• Skills Training Workshop: prepares a team of students to ‘take ownership’ of the campaign - to creatively collaborate, plan, organise and roll-it out.
  • Information Campaign: consists of Posters - currently more than 20 different messages, and more than 50 different images to choose from, Leaflet and Website.
  • Promotional Campaign: consists of Banners, Display Stands, T-Shirt designs, Buttons, Bookmarks, Viral campaign, etc.
  • Interactive Events: consists of themed events designed to create excitement and participation: Open Debates, Slam Poetry, Guerilla Theatre, Competitions, Voting events, Flash-mob event ideas, Film Festival, ChangeMakers, etc.
  • Impact Assessment Report: templates for collecting feedback on all aspects of the campaign, and extracting data that demonstrates the impact of the campaign.


It’s Customizable.

While there are currently more than 20 posters with different messages, there may still be issues on your campus not addressed by the campaign.

In which case, we can:

  • create new Posters, or revise the current Posters and Leaflet - resulting in a customized campaign designed to address your unique needs and give your campaign more impact.
  • offer more than 50 images to choose from - for inclusion in the Posters and Leaflets - so you get the look that’s right for your campus.

We can also brand the campaign to:

  • include the Name and Logo of the participating College or Organisation; and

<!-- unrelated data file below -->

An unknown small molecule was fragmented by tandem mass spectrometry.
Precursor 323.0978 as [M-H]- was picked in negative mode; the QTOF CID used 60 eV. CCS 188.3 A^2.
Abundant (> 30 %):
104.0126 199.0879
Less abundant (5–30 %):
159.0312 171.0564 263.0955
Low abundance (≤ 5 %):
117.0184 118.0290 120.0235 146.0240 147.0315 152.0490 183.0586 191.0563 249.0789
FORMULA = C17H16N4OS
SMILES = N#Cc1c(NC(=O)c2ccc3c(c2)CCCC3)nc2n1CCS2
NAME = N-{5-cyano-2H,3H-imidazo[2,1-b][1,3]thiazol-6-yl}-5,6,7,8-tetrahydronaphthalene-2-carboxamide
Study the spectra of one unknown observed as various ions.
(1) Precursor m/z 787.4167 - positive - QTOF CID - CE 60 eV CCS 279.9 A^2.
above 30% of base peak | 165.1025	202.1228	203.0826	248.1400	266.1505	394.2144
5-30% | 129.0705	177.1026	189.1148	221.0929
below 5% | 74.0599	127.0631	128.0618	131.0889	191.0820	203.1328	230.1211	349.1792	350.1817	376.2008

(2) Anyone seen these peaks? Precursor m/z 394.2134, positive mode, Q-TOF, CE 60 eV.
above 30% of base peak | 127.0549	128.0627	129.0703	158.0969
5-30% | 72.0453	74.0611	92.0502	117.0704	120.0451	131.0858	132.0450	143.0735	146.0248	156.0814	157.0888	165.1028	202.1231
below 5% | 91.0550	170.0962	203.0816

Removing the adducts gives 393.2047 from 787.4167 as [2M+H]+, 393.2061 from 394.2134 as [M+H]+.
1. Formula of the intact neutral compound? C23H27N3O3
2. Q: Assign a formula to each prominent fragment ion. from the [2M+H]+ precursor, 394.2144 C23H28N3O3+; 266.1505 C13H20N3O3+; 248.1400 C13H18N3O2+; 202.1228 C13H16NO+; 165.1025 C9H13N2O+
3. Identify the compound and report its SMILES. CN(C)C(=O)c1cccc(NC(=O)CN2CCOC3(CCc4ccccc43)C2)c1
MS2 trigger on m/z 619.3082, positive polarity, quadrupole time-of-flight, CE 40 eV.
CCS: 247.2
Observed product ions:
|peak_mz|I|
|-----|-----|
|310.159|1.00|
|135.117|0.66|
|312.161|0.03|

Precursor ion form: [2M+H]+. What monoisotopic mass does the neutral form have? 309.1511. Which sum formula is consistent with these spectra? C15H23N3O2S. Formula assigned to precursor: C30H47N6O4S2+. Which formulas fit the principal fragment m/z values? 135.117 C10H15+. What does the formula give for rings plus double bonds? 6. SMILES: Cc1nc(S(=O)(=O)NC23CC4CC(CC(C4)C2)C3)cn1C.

• include contact Telephone Numbers on the Posters, Leaflet and other campaign elements.

It’s Positive and Inclusive.

The Consent is Sexy Campaign:

  • promotes informed choices based on Consent, Respect and Open Discussion - free of coercion, fear and violence
  • is sex-positive - it does not encourage anyone not to have sex. And it doesn't encourage to have sex. It only encourages those who want to have sex to be sure they have their partner’s consent
  • strives to speak equally to men and women - by recognising the right to respect and consent for both sexes
  • doesn't demonize men: it avoids focussing on men as the only gender capable of abusive behaviour, by recognising that both men and women can be abused - and abusers
  • contributes positively to the sexual health and emotional well-being of all students, by offering information which focuses on benefits and risks, rather than prescriptive moralising and finger-wagging.

It’s Affordable.

  • Because of economies of scale and a high degree of volunteer student participation in the campaign production and roll-out, the CIS Campaign is available at a fraction of the cost of an institution creating and producing their own campaign.
  • The Campaign is charged on a sliding scale dependent on a college’s overall campaign budget. This results in a fair rate - a college with a smaller budget will pay less than a college with a larger budget.
  • It is the vision of the CIS Campaign that no one be turned away because of limited funding - every effort will be made to accommodate the budget of all who wish to participate.

It’s Collaborative.

  • All the poster and leaflet messages and images in the CIS Campaign are tested in focus groups during the Skills Training Workshop - and can then be revised to better address the unique issues of each participating institution. This collaborative process keeps the campaign messages real and relevant for each campus.
  • By collaborating on campaign content; creating and producing events; planning and rolling-out the campaign - students ‘take ownership’ of the campaign - a vital process for a successful campaign.


It’s Engaging.